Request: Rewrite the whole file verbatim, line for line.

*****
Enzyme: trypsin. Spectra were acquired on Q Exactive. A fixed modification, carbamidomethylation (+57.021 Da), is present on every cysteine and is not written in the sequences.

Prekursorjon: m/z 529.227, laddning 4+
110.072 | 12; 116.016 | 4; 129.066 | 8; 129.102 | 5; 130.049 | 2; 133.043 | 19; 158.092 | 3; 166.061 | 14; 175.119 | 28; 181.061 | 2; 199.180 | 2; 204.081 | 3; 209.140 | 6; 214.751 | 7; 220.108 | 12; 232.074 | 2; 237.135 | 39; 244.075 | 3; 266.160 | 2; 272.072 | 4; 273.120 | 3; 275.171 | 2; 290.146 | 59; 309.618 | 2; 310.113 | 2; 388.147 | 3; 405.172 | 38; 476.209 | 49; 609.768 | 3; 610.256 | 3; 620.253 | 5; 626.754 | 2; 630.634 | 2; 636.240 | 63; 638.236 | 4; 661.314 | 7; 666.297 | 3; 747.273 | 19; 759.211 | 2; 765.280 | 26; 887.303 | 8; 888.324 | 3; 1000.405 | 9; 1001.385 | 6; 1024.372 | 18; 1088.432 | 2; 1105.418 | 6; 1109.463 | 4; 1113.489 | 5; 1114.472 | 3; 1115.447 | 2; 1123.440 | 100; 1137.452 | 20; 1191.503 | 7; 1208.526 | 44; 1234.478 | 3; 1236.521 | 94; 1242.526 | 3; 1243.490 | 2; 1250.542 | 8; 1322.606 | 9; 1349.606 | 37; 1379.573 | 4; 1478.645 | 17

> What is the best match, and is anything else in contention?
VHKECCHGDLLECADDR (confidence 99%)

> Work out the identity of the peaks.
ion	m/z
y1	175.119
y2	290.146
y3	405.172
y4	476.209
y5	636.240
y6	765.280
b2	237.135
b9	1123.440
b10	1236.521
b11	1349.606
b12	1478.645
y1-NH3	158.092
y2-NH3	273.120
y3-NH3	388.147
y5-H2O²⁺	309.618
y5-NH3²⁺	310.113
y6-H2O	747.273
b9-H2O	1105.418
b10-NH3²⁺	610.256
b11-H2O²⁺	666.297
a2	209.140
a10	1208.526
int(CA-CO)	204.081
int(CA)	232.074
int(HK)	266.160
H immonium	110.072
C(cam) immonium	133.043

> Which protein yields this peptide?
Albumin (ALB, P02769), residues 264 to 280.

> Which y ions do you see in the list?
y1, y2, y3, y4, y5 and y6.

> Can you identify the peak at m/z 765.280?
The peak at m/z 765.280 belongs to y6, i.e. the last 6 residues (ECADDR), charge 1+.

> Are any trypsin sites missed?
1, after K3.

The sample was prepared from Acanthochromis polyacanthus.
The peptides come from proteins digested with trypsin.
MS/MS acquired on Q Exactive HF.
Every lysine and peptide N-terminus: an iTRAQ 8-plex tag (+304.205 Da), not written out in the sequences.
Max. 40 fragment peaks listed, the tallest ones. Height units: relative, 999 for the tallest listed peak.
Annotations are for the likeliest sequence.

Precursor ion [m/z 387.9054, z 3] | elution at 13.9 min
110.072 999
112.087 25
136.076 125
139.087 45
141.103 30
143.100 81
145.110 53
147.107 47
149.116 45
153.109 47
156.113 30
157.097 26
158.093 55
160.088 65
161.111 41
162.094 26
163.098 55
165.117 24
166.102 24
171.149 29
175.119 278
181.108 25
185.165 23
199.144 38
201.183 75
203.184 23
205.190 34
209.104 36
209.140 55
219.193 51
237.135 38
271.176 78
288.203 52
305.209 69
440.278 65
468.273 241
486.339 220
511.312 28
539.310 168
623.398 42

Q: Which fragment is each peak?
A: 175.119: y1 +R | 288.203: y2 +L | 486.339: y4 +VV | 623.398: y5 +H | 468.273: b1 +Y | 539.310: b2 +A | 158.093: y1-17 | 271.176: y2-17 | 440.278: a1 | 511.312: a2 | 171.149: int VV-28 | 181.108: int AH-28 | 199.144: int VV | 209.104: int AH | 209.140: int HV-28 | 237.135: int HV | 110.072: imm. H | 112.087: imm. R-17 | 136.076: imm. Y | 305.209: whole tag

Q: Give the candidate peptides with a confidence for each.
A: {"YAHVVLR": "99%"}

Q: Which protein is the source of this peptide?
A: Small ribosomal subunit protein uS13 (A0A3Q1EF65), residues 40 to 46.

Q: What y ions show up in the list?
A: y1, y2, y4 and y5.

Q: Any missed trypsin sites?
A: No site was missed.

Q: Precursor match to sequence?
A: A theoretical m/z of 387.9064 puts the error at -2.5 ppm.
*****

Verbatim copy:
Enzyme: trypsin. Spectra were acquired on Q Exactive. A fixed modification, carbamidomethylation (+57.021 Da), is present on every cysteine and is not written in the sequences.

Prekursorjon: m/z 529.227, laddning 4+
110.072 | 12; 116.016 | 4; 129.066 | 8; 129.102 | 5; 130.049 | 2; 133.043 | 19; 158.092 | 3; 166.061 | 14; 175.119 | 28; 181.061 | 2; 199.180 | 2; 204.081 | 3; 209.140 | 6; 214.751 | 7; 220.108 | 12; 232.074 | 2; 237.135 | 39; 244.075 | 3; 266.160 | 2; 272.072 | 4; 273.120 | 3; 275.171 | 2; 290.146 | 59; 309.618 | 2; 310.113 | 2; 388.147 | 3; 405.172 | 38; 476.209 | 49; 609.768 | 3; 610.256 | 3; 620.253 | 5; 626.754 | 2; 630.634 | 2; 636.240 | 63; 638.236 | 4; 661.314 | 7; 666.297 | 3; 747.273 | 19; 759.211 | 2; 765.280 | 26; 887.303 | 8; 888.324 | 3; 1000.405 | 9; 1001.385 | 6; 1024.372 | 18; 1088.432 | 2; 1105.418 | 6; 1109.463 | 4; 1113.489 | 5; 1114.472 | 3; 1115.447 | 2; 1123.440 | 100; 1137.452 | 20; 1191.503 | 7; 1208.526 | 44; 1234.478 | 3; 1236.521 | 94; 1242.526 | 3; 1243.490 | 2; 1250.542 | 8; 1322.606 | 9; 1349.606 | 37; 1379.573 | 4; 1478.645 | 17

> What is the best match, and is anything else in contention?
VHKECCHGDLLECADDR (confidence 99%)

> Work out the identity of the peaks.
ion	m/z
y1	175.119
y2	290.146
y3	405.172
y4	476.209
y5	636.240
y6	765.280
b2	237.135
b9	1123.440
b10	1236.521
b11	1349.606
b12	1478.645
y1-NH3	158.092
y2-NH3	273.120
y3-NH3	388.147
y5-H2O²⁺	309.618
y5-NH3²⁺	310.113
y6-H2O	747.273
b9-H2O	1105.418
b10-NH3²⁺	610.256
b11-H2O²⁺	666.297
a2	209.140
a10	1208.526
int(CA-CO)	204.081
int(CA)	232.074
int(HK)	266.160
H immonium	110.072
C(cam) immonium	133.043

> Which protein yields this peptide?
Albumin (ALB, P02769), residues 264 to 280.

> Which y ions do you see in the list?
y1, y2, y3, y4, y5 and y6.

> Can you identify the peak at m/z 765.280?
The peak at m/z 765.280 belongs to y6, i.e. the last 6 residues (ECADDR), charge 1+.

> Are any trypsin sites missed?
1, after K3.

The sample was prepared from Acanthochromis polyacanthus.
The peptides come from proteins digested with trypsin.
MS/MS acquired on Q Exactive HF.
Every lysine and peptide N-terminus: an iTRAQ 8-plex tag (+304.205 Da), not written out in the sequences.
Max. 40 fragment peaks listed, the tallest ones. Height units: relative, 999 for the tallest listed peak.
Annotations are for the likeliest sequence.

Precursor ion [m/z 387.9054, z 3] | elution at 13.9 min
110.072 999
112.087 25
136.076 125
139.087 45
141.103 30
143.100 81
145.110 53
147.107 47
149.116 45
153.109 47
156.113 30
157.097 26
158.093 55
160.088 65
161.111 41
162.094 26
163.098 55
165.117 24
166.102 24
171.149 29
175.119 278
181.108 25
185.165 23
199.144 38
201.183 75
203.184 23
205.190 34
209.104 36
209.140 55
219.193 51
237.135 38
271.176 78
288.203 52
305.209 69
440.278 65
468.273 241
486.339 220
511.312 28
539.310 168
623.398 42

Q: Which fragment is each peak?
A: 175.119: y1 +R | 288.203: y2 +L | 486.339: y4 +VV | 623.398: y5 +H | 468.273: b1 +Y | 539.310: b2 +A | 158.093: y1-17 | 271.176: y2-17 | 440.278: a1 | 511.312: a2 | 171.149: int VV-28 | 181.108: int AH-28 | 199.144: int VV | 209.104: int AH | 209.140: int HV-28 | 237.135: int HV | 110.072: imm. H | 112.087: imm. R-17 | 136.076: imm. Y | 305.209: whole tag

Q: Give the candidate peptides with a confidence for each.
A: {"YAHVVLR": "99%"}

Q: Which protein is the source of this peptide?
A: Small ribosomal subunit protein uS13 (A0A3Q1EF65), residues 40 to 46.

Q: What y ions show up in the list?
A: y1, y2, y4 and y5.

Q: Any missed trypsin sites?
A: No site was missed.

Q: Precursor match to sequence?
A: A theoretical m/z of 387.9064 puts the error at -2.5 ppm.